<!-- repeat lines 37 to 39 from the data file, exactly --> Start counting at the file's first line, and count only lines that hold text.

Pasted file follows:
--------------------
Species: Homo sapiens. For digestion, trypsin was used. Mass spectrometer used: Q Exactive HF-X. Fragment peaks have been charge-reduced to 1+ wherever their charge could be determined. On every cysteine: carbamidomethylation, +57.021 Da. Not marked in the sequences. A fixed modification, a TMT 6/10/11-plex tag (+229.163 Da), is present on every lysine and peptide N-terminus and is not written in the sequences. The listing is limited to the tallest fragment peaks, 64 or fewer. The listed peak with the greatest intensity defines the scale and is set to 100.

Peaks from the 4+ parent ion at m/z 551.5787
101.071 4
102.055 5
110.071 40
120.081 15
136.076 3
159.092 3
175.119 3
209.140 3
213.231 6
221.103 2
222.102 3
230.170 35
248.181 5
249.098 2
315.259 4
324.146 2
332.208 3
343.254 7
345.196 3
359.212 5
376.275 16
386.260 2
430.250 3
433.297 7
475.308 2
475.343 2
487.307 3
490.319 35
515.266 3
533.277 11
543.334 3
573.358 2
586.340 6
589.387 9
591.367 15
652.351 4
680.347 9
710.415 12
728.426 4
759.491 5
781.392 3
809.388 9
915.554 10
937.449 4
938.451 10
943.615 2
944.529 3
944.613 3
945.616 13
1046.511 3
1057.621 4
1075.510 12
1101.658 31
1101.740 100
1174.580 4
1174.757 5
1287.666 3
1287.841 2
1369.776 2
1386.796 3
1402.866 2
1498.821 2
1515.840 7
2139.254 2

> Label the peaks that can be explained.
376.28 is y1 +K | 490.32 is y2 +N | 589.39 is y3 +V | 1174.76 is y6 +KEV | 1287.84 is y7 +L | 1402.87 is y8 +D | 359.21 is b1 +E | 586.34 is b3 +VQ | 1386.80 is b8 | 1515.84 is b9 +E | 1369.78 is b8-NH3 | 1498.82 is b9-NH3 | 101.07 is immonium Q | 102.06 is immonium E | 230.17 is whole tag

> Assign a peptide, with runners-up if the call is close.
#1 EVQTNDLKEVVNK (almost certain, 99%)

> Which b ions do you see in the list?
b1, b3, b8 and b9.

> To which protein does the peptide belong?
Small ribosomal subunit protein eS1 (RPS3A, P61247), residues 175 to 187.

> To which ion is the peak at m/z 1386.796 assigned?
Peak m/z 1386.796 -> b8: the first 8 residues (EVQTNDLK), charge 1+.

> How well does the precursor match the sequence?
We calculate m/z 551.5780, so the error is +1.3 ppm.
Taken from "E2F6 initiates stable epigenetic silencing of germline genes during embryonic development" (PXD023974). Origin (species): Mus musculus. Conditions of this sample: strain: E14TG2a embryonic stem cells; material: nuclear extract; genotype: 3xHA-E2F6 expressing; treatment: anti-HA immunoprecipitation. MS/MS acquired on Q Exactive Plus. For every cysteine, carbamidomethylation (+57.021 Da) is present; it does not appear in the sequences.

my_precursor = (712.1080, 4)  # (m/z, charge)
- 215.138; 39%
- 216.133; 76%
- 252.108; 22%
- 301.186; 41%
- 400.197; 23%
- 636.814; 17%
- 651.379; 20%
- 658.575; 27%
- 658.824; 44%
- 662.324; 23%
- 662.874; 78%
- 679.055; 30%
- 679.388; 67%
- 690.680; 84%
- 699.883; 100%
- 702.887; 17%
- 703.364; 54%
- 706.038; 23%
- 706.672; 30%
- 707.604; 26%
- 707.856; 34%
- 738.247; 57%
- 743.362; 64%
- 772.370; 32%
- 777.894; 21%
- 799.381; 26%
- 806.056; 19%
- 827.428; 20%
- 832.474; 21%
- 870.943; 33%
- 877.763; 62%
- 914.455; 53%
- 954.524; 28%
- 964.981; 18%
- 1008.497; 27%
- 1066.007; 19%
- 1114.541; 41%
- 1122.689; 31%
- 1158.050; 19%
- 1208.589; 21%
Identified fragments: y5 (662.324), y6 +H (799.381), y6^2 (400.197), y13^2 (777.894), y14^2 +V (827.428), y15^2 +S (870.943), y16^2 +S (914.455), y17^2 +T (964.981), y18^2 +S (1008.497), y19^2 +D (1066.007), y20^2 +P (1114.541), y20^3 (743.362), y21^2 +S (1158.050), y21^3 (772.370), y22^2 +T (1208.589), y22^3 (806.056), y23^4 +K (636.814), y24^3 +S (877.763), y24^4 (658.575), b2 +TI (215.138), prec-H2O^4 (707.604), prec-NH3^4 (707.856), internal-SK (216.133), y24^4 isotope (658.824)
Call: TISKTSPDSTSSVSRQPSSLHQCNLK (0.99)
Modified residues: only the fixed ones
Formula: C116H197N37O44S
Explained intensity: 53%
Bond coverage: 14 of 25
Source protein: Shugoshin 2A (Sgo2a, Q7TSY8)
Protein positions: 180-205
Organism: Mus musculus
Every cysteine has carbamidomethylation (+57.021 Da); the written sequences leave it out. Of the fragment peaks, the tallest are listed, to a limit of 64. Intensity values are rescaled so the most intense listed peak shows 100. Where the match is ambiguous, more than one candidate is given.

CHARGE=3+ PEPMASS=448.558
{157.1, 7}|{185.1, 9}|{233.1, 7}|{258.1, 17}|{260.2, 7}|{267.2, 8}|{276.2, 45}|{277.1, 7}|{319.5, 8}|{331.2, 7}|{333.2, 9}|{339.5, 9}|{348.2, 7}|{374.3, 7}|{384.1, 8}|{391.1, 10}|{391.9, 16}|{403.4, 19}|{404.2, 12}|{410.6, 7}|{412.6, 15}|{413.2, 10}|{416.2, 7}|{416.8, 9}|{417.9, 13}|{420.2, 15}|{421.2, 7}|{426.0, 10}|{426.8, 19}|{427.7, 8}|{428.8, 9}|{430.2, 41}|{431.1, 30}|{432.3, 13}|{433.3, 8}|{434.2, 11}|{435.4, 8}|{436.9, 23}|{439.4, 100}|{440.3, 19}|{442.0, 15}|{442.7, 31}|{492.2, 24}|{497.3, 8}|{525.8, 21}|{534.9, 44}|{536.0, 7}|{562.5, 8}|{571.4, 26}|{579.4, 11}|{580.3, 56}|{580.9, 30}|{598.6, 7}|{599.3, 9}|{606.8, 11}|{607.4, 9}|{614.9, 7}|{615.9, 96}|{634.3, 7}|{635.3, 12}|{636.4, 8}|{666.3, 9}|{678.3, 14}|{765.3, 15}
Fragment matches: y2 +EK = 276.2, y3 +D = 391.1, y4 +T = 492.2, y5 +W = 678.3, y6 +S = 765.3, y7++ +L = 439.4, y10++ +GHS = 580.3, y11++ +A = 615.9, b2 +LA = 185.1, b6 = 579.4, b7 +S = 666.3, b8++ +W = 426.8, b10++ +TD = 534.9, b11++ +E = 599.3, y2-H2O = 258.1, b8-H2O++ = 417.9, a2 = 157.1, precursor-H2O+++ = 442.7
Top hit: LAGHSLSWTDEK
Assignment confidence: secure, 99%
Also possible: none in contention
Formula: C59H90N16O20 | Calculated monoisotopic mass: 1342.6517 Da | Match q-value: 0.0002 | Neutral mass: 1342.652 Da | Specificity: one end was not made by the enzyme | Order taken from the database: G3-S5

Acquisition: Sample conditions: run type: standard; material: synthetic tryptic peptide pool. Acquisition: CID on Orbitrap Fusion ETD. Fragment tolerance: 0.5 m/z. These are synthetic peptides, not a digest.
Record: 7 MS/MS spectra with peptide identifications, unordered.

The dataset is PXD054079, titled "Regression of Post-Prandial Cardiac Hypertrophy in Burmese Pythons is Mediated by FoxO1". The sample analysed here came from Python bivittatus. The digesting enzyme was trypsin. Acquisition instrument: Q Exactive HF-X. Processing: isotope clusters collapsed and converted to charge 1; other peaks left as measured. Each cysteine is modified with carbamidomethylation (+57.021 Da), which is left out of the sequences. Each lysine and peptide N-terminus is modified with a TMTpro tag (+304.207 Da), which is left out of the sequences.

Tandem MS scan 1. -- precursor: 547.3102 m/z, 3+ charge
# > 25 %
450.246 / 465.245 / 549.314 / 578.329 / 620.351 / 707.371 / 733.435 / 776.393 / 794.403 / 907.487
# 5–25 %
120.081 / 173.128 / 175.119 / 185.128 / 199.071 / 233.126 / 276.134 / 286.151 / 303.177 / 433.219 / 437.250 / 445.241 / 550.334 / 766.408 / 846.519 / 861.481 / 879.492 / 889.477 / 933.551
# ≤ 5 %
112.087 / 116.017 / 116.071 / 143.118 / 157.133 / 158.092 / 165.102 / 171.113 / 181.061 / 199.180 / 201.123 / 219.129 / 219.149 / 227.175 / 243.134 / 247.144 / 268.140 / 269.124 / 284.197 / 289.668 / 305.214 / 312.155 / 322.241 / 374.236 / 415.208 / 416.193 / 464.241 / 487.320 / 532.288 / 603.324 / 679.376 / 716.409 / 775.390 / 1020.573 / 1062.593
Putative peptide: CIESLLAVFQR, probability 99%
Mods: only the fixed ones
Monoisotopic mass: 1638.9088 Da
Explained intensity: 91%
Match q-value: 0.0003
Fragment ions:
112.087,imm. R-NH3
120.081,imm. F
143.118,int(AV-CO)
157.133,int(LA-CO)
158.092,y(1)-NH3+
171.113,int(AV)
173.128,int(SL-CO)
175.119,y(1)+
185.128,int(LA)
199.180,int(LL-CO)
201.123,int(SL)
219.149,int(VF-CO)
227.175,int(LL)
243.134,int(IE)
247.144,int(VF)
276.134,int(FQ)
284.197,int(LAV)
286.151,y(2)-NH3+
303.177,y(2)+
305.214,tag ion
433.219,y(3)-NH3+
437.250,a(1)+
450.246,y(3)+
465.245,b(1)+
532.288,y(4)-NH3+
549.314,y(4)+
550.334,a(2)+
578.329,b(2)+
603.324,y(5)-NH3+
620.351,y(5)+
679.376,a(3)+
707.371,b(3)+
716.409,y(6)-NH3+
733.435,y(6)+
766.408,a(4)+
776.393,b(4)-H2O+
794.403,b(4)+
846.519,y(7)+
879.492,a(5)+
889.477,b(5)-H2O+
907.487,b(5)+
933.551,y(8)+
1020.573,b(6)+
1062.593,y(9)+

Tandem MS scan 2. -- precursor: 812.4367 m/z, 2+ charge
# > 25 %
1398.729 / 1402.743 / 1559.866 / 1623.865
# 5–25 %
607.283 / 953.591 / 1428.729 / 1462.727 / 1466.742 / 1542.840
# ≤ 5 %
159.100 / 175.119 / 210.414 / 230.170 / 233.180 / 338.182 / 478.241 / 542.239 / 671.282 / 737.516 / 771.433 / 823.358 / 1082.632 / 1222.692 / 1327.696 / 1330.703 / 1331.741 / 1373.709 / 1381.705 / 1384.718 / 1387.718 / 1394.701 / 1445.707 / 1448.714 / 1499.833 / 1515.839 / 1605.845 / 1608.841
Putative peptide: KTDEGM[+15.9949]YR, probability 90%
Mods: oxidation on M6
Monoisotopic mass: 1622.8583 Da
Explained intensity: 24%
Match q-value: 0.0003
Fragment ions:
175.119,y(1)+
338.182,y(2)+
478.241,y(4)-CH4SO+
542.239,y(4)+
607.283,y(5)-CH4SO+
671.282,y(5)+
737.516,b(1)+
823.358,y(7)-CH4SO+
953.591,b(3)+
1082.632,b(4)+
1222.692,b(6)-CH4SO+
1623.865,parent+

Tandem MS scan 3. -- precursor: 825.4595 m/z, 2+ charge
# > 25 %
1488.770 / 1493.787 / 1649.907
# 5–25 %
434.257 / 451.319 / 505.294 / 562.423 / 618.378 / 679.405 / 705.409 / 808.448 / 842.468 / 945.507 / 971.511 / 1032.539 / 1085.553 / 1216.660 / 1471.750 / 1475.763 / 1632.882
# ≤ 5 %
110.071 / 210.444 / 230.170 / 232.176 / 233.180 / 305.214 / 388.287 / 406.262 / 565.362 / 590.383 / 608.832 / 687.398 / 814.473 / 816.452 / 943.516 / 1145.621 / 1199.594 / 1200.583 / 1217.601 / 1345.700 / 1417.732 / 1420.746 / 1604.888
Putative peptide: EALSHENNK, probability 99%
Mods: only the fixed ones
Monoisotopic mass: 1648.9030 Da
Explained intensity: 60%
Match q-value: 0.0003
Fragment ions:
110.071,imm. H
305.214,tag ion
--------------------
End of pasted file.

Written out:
591.367 15
652.351 4
680.347 9